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Managing Time for Client Communication

May 14, 2011
by Scott Levitt ·  

Stop watch image.Successful Agents Schedule Rapport-Building & Client Communication as a Priority Task

In keeping with other areas of managing their real estate careers, agents who work primarily by referral credit scheduling time for rapport-building efforts as a major factor in their success.  Following the maxim, “things which get scheduled get done,” these agents set aside time on a daily or weekly basis to ensure they stay on top of staying in touch with their clients and prospects in a meaningful manner.

Though the specific times vary, most report good success either early in the morning or after mainstream business hours, citing that an hour of uninterrupted focus time pays greater dividends than a stolen few minutes between calls or appointments.

With time set aside for client communication, agents generally opt to spend the time either gathering deeper data about their clients and prospects (or entering in data gathered “in the field”), or dedicating themselves to sending out personalized letters, emails, or handwritten notes.

List of takeaways.The incremental approach pays dividends over time.  Agents who follow this “a letter a day is 365 touches a year” mindset send out, on average, over 10 times the personal letters than their competitors.  Though the results from these drip campaigns can’t always be fully quantified or forecast, interest tends to be sustained throughout the year.

Prior to engaging in a regular, systematic approach, many agents found that managing response to “batches” or “waves” of mailings (done sporadically and in bulk) frequently caused them to fall short of client expectations due to unanticipated work load.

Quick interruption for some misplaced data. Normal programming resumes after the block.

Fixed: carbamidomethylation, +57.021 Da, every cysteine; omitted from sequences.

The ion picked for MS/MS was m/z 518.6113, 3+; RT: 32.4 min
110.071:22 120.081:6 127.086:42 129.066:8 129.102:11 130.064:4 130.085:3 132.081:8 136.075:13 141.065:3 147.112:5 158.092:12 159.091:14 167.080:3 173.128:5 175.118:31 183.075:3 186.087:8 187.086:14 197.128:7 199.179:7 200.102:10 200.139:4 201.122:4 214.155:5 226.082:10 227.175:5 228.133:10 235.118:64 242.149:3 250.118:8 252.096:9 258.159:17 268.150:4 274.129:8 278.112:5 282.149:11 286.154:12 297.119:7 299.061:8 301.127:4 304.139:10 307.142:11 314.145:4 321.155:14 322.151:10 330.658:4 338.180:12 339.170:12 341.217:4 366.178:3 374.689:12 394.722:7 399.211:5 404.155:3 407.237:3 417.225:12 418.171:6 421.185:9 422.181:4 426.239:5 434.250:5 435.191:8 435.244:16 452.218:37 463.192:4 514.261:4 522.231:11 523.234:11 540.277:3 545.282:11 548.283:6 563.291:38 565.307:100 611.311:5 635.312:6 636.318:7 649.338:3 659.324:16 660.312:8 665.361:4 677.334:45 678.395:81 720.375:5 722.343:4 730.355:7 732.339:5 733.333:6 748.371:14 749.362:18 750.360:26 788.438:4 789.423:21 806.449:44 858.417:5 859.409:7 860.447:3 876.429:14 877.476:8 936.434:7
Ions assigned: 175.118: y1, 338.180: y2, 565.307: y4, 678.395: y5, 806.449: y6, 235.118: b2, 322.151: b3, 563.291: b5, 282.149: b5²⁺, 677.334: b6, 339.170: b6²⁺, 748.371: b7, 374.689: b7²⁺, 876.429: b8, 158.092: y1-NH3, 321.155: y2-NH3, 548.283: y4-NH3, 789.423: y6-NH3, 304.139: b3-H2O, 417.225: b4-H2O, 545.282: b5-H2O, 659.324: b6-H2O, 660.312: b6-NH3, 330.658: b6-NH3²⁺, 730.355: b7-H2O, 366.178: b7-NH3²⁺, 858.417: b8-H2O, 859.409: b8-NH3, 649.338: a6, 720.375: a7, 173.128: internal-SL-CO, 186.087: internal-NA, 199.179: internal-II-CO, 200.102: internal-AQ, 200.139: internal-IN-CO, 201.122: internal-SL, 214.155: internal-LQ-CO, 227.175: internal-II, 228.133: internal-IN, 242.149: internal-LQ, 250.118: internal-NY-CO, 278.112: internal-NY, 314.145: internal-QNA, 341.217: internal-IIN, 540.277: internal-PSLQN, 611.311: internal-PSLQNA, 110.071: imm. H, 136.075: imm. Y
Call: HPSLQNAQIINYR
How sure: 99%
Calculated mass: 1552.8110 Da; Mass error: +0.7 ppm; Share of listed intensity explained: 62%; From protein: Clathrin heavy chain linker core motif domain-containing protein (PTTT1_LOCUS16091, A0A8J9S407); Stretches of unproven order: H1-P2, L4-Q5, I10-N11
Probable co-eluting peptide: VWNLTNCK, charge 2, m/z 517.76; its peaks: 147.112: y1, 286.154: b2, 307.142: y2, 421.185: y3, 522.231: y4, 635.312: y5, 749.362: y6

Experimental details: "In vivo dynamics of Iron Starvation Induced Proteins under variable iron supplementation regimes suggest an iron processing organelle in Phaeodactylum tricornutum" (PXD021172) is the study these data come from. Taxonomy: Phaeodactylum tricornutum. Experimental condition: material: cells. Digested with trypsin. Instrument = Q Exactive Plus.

Scheduling rapport-building activities keeps the overall task of staying in touch manageable.  Given the time it takes to cultivate trust (and the longer cycle between opportunities), a good number of market leading agents wish they had simply started the process earlier.  Many cite personal letters as the reason they have been able to sustain their business through the real estate downturn of 2008 – 2011.

An additional benefit to blocking off time for relationship building and using a CRM system to track “touches” is the ability to plan ahead for scheduled communications while adding in a periodic mix of spontaneous “one off” messages which are more timely—i.e. framed around current community events, local news, or chance meetings.

According to agents, the key to maximizing the time set aside for personal communication is ensuring that there are ample ideas available for when the time comes to reach out to clients.  Facing a blank screen is one of the most time consuming aspects of staying in touch.

Some agents keep a “swipe file” of past letters which they can use as inspiration or templates for custom communication.  In rare cases, agents with significant cash flow and support staff employed assistants to help craft content specifically for their marketing and personal communication strategy.

[Click here for a free copy of the 26-page report from which this post was originally taken, "6 Key Findings: How Successful Agents Build a Referral-Based Business"]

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